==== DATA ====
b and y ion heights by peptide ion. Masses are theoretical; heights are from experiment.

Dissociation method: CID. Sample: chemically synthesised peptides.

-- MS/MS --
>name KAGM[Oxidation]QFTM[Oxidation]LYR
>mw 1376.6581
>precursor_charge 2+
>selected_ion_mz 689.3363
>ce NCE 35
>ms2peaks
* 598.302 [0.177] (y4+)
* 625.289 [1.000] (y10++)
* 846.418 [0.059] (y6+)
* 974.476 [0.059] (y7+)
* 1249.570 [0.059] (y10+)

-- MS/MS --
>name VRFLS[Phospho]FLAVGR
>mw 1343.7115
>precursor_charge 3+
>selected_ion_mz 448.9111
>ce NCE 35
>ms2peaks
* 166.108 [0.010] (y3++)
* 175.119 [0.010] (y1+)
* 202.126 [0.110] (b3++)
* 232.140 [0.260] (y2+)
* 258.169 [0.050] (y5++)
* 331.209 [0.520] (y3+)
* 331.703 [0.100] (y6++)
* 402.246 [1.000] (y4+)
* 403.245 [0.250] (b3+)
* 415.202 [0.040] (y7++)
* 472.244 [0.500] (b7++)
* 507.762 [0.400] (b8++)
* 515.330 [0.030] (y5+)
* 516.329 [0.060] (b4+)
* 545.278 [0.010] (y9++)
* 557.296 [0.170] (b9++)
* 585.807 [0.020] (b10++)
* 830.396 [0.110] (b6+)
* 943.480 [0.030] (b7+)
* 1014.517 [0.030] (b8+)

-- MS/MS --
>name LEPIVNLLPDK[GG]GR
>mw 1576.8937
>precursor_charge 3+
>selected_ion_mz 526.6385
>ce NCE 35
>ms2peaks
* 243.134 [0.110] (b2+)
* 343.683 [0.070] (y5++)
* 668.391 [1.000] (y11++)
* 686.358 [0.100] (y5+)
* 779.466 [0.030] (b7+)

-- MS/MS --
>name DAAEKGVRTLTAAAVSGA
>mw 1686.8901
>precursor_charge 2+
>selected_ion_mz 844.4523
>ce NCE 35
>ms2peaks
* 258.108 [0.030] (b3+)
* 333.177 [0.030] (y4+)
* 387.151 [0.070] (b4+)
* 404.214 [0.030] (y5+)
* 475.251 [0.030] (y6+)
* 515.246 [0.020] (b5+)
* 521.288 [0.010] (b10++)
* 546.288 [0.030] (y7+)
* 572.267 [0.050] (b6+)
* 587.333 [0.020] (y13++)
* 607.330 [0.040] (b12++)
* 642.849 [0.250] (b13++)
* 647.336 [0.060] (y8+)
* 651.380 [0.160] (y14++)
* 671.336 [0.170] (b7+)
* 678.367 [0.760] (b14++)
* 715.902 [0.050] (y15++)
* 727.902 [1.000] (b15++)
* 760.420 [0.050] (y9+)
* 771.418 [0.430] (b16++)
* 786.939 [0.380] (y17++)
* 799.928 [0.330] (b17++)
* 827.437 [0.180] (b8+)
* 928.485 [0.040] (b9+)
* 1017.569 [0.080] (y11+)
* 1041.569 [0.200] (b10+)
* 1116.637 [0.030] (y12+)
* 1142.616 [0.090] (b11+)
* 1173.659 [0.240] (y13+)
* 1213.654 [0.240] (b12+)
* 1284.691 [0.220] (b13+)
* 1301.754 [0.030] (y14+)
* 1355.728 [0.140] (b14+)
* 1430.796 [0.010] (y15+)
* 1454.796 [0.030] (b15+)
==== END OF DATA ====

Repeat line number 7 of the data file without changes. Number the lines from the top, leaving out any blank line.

>selected_ion_mz 689.3363